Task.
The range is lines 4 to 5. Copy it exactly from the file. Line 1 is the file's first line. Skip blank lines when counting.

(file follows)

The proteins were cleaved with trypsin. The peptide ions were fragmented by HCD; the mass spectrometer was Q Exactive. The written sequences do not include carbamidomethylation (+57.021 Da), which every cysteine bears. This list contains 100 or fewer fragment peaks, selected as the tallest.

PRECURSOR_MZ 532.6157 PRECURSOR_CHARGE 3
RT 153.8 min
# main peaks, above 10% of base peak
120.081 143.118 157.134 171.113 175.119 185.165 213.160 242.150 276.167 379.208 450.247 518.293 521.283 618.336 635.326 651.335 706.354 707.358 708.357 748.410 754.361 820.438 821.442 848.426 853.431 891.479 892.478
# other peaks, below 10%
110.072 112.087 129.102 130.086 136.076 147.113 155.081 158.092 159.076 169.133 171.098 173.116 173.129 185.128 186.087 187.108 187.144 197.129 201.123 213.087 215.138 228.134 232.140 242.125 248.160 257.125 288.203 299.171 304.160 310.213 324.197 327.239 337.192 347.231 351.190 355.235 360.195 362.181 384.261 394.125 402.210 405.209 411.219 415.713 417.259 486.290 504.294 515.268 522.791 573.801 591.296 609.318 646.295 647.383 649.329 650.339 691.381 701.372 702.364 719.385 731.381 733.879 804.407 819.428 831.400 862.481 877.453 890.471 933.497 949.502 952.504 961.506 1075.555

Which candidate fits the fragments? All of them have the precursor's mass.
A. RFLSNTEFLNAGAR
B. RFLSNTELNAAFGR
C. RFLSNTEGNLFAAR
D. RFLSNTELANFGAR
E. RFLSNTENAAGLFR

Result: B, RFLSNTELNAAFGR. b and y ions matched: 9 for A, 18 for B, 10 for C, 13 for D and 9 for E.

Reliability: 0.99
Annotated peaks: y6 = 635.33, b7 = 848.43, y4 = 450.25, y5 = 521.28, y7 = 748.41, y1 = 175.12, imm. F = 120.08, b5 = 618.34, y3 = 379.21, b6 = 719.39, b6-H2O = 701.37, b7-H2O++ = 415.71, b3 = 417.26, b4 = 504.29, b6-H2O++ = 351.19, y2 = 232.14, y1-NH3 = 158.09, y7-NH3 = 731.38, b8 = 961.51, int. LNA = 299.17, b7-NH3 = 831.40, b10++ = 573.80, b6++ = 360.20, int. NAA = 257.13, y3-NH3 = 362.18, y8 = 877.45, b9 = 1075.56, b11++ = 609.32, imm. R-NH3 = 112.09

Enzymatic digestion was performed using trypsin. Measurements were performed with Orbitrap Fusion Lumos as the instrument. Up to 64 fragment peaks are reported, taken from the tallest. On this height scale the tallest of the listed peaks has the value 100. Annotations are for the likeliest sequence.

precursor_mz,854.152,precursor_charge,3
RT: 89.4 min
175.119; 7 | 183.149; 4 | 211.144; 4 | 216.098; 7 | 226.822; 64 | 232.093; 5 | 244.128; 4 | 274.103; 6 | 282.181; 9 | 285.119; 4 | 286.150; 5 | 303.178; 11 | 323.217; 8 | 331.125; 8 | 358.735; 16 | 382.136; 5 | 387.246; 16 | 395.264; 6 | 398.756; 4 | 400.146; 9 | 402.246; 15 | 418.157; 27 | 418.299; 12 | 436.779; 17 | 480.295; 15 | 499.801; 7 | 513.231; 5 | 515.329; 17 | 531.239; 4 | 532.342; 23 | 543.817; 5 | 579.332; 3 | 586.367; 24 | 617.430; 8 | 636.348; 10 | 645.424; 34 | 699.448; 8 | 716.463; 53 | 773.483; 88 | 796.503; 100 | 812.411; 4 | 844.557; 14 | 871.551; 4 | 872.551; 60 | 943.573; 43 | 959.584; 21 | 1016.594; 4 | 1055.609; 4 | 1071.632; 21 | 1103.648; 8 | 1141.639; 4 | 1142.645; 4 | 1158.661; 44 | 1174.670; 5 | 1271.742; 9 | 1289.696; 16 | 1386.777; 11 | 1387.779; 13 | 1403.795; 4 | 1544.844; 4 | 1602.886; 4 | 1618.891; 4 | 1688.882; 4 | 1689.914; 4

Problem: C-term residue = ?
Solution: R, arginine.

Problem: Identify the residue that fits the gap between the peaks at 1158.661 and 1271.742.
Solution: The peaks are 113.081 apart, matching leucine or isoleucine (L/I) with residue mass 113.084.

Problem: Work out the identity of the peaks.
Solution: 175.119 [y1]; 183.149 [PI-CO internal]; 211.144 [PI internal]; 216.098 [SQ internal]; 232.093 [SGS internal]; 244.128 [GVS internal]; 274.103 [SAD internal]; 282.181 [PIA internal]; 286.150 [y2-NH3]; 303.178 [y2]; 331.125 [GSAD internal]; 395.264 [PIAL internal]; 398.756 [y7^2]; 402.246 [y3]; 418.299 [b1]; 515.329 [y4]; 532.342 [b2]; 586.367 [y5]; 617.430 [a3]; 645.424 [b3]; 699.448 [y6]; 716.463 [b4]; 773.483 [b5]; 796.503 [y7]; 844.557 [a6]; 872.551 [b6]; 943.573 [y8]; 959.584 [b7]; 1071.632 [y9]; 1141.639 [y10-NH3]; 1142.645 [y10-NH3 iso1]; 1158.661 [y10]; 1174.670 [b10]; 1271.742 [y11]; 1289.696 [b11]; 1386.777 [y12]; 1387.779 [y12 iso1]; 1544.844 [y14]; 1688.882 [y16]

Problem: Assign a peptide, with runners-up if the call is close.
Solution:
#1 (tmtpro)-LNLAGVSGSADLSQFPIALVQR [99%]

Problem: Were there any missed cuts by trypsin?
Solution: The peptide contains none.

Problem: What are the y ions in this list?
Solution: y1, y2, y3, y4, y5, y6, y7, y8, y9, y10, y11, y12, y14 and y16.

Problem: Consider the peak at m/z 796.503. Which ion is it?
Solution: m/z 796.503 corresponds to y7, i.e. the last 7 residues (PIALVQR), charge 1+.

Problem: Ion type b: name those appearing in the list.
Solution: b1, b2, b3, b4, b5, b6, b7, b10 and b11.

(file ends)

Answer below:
# main peaks, above 10% of base peak
120.081 143.118 157.134 171.113 175.119 185.165 213.160 242.150 276.167 379.208 450.247 518.293 521.283 618.336 635.326 651.335 706.354 707.358 708.357 748.410 754.361 820.438 821.442 848.426 853.431 891.479 892.478